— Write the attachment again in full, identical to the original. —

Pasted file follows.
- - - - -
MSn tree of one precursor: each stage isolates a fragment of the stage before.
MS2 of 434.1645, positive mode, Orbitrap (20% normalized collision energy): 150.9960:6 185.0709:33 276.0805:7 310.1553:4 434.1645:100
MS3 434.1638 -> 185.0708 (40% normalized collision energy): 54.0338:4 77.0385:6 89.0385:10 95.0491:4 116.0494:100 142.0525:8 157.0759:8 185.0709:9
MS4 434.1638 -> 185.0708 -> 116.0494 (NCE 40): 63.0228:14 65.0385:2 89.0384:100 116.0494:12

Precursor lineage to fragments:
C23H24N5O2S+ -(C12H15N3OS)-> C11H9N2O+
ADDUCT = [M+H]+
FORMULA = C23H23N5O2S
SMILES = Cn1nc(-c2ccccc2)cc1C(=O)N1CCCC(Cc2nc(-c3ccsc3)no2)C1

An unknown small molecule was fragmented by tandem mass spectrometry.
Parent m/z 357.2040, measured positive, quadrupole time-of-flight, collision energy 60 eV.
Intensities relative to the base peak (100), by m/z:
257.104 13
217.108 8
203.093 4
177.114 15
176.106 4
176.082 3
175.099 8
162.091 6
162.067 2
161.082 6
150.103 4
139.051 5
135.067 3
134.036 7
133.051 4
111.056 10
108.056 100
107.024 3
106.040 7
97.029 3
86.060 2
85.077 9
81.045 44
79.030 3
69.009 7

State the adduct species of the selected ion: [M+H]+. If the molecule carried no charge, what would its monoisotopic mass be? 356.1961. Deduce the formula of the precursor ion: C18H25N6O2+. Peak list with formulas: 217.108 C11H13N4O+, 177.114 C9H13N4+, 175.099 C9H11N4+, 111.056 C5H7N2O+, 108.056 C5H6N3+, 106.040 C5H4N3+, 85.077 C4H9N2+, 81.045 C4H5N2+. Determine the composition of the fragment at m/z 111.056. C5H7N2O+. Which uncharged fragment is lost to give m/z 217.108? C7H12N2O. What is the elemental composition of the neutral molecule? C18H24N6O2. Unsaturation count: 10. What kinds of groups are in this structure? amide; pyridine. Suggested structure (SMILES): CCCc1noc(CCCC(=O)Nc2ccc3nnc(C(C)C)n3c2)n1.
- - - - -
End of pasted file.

MSn tree of one precursor: each stage isolates a fragment of the stage before.
MS2 of 434.1645, positive mode, Orbitrap (20% normalized collision energy): 150.9960:6 185.0709:33 276.0805:7 310.1553:4 434.1645:100
MS3 434.1638 -> 185.0708 (40% normalized collision energy): 54.0338:4 77.0385:6 89.0385:10 95.0491:4 116.0494:100 142.0525:8 157.0759:8 185.0709:9
MS4 434.1638 -> 185.0708 -> 116.0494 (NCE 40): 63.0228:14 65.0385:2 89.0384:100 116.0494:12

Precursor lineage to fragments:
C23H24N5O2S+ -(C12H15N3OS)-> C11H9N2O+
ADDUCT = [M+H]+
FORMULA = C23H23N5O2S
SMILES = Cn1nc(-c2ccccc2)cc1C(=O)N1CCCC(Cc2nc(-c3ccsc3)no2)C1

An unknown small molecule was fragmented by tandem mass spectrometry.
Parent m/z 357.2040, measured positive, quadrupole time-of-flight, collision energy 60 eV.
Intensities relative to the base peak (100), by m/z:
257.104 13
217.108 8
203.093 4
177.114 15
176.106 4
176.082 3
175.099 8
162.091 6
162.067 2
161.082 6
150.103 4
139.051 5
135.067 3
134.036 7
133.051 4
111.056 10
108.056 100
107.024 3
106.040 7
97.029 3
86.060 2
85.077 9
81.045 44
79.030 3
69.009 7

State the adduct species of the selected ion: [M+H]+. If the molecule carried no charge, what would its monoisotopic mass be? 356.1961. Deduce the formula of the precursor ion: C18H25N6O2+. Peak list with formulas: 217.108 C11H13N4O+, 177.114 C9H13N4+, 175.099 C9H11N4+, 111.056 C5H7N2O+, 108.056 C5H6N3+, 106.040 C5H4N3+, 85.077 C4H9N2+, 81.045 C4H5N2+. Determine the composition of the fragment at m/z 111.056. C5H7N2O+. Which uncharged fragment is lost to give m/z 217.108? C7H12N2O. What is the elemental composition of the neutral molecule? C18H24N6O2. Unsaturation count: 10. What kinds of groups are in this structure? amide; pyridine. Suggested structure (SMILES): CCCc1noc(CCCC(=O)Nc2ccc3nnc(C(C)C)n3c2)n1.